Cristina Ebberman

New Orleans, January 22,2014- The New Orleans School of Cooking, currently celebrating its 35th year in business, received a big birthday present in the form of a $150,000 Mission Main Street Grant from Chase.

The school located in a historic, renovated warehouse in the French Quarter- is one of 20 small businesses nationwide chosen to share $3million in grants from Chase. In addition to the grants, Google will host the businesses for an exclusive marketing workshop at Google headquarters in California.

Since 1980, the school has educated countless local, national and international visitors about the basics of Louisiana cooking such as gumbo, jambalaya and pralines, all seasoned with generous helpings of humor, history, trivia and tall tales. The school also includes a general store that sells, local and regional specialty food items, seasonings, cookbooks and kitchen tools.

"This is a dream come true. It's overwhelming" said Greg Leighton, CEO of the New Orleans School of Cooking. "And timing is perfect. We've been, focused on this anniversary year, to finally grow the business to its full potential.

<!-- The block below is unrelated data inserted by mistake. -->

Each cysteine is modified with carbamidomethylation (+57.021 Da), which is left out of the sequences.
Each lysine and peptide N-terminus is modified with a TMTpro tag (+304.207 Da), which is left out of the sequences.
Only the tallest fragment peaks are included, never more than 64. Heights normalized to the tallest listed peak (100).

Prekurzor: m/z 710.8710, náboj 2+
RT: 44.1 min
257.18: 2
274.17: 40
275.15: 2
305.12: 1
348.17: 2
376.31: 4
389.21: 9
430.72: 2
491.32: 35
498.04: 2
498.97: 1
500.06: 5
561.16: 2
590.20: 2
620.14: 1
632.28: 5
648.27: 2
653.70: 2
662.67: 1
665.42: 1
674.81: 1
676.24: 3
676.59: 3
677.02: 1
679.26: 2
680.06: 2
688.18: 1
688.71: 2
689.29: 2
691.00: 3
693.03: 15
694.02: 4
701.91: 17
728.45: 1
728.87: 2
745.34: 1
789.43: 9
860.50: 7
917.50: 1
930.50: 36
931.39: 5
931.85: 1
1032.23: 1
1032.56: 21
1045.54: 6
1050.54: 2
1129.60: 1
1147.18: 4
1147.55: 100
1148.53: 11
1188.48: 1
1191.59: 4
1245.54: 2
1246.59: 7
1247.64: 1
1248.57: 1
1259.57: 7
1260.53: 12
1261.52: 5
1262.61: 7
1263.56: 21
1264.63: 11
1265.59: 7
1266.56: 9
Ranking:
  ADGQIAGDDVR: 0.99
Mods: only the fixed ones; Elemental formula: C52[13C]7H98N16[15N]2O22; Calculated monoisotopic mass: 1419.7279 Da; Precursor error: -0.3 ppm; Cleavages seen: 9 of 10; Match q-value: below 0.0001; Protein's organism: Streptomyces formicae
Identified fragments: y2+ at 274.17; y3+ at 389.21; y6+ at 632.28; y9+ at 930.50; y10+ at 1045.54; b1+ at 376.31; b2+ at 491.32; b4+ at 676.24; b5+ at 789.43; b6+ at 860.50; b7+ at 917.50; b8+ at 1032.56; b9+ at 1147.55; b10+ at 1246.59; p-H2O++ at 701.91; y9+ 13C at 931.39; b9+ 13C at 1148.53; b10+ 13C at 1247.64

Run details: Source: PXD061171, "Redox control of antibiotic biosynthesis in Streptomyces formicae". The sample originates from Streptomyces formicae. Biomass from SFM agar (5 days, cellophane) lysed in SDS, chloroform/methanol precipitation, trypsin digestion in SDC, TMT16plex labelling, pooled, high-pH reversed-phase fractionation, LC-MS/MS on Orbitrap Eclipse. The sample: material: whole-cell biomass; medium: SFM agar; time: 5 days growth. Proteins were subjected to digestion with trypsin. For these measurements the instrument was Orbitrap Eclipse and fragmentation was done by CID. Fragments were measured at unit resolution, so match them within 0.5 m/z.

The school will use the grant to develop its cooking products, expand its class offerings and push more extensively into online commerce. It will also use the funds to provide greater assistance to local non-profits.

More than 25,000 small businesses from all 50 states submitted applications for Mission Main Street Grants. Applications received at least 250 votes from the public were eligible to continue onto the judging phase.

The winners were chosen by a panel of experts for their superiority in demonstrating a solid business plan, feasible growth plan, overall passion for their business, the potential to make a positive impact within their local community, and their likelihood to succeed within a two year time frame.

Louisiana produced two 2015 winners: the New Orleans School of Cooking and Bill Lewis Outdoors. Louisiana produced one winner in 2014, Chemo Beanies was cofounded by two sisters, both cancer survivors who used their experiences to create a company that makes fashionable head covers for women battling cancer.